The hyperbolic curve continues

[00:05:48.750]
until the Mohr-Coulomb failure stress is reached,

[00:05:51.710]
Q subscript F.

[00:05:54.260]
The failure occurs before the curve reaches

[00:05:56.870]
a asymptotic tonic value.

[00:05:59.060]
The ratio of the failure to asymptotic deviatoric stresses

[00:06:03.680]
is R subscript F.

[00:06:06.920]
The behavior of the sample at the beginning of loading

[00:06:10.040]
is modeled by the initial stiffness

[00:06:12.580]
E subscript I.

[00:06:14.920]
Since this quantity is difficult to measure,

[00:06:18.330]
its value is presented in terms of

[00:06:20.630]
the Half failure Secant stiffness,

[00:06:22.970]
E subscript 50.

[00:06:26.020]
The half failure secant stiffness

[00:06:28.350]
is a stress dependent stiffness

[00:06:30.580]
that depends on the minimum principle stress,

[00:06:33.220]
Sigma subscript three.

[00:06:35.360]
A similar stress dependency is also considered

[00:06:38.320]
in the Hardening soil model

[00:06:39.860]
for unloading reloading stiffness.

[00:06:42.870]
The model’s constants are now highlighted in gray.

[00:06:49.350]
In an odometer test on normally consolidated soil,

[00:06:53.180]
the slope of the stress path

[00:06:54.800]
is a function of the coefficient of lateral earth pressure,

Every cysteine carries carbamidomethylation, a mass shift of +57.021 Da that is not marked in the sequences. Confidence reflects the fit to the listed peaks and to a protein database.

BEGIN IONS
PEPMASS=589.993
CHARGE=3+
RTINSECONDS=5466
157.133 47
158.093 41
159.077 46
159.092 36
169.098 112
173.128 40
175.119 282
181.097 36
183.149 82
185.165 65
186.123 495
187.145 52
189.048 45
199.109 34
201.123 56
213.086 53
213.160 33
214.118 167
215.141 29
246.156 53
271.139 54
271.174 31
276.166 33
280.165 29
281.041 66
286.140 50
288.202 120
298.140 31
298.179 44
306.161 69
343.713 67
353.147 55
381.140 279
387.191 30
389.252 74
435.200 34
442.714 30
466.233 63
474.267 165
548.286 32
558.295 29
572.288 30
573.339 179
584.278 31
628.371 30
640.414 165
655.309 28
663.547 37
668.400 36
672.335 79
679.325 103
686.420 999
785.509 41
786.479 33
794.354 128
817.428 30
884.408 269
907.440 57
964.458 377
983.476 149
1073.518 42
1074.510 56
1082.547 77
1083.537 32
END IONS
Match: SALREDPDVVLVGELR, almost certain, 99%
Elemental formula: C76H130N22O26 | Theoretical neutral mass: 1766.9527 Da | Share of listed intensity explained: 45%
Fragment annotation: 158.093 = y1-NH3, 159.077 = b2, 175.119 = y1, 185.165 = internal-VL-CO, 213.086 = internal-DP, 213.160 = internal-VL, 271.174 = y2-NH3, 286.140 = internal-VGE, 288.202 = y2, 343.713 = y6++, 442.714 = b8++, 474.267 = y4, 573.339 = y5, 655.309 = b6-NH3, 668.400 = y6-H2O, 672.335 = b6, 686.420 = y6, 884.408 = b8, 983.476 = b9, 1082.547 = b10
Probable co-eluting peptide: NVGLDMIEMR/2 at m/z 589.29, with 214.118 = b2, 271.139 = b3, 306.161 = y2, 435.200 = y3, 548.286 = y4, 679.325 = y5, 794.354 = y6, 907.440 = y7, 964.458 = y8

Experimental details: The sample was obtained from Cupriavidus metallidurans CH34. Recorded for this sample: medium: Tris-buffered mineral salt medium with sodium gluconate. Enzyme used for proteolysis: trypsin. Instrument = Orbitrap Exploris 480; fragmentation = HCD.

[00:06:58.550]
K nought superscript NC.

[00:07:02.100]
Moreover, the cap yield surface and PQ space is an ellipse

[00:07:06.490]
with a horizontal major axes.

[00:07:09.180]
In a non cohesive soil,

[00:07:11.230]
the elliptical yield surface is centered around the origin.

[00:07:16.270]
The odometer stiffness is also a stress dependence stiffness

[00:07:20.150]
presented in terms of the vertical stress,

[00:07:22.330]
Sigma one in a one dimensional odometer tests.

[00:07:26.070]
Notice that the dependence on Sigma one

[00:07:28.630]
is different from the other moduli

[00:07:30.760]
that were dependent on Sigma three.

[00:07:33.120]
The model’s constants are once again

[00:07:34.990]
highlighted in light gray.

[00:07:42.150]
To summarize,

[00:07:43.320]
the hardening soil model requires

[00:07:45.610]
three stiffness Constants,

[00:07:48.030]
a reference stress,

[00:07:49.970]
and an exponent M.

[00:07:52.680]
The strength constants and failure ratio

[00:07:56.930]
are subscript F,

[00:07:59.280]
the coefficient of lateral earth pressure.

[00:08:02.130]
Some other parameters will also be needed

[00:08:04.480]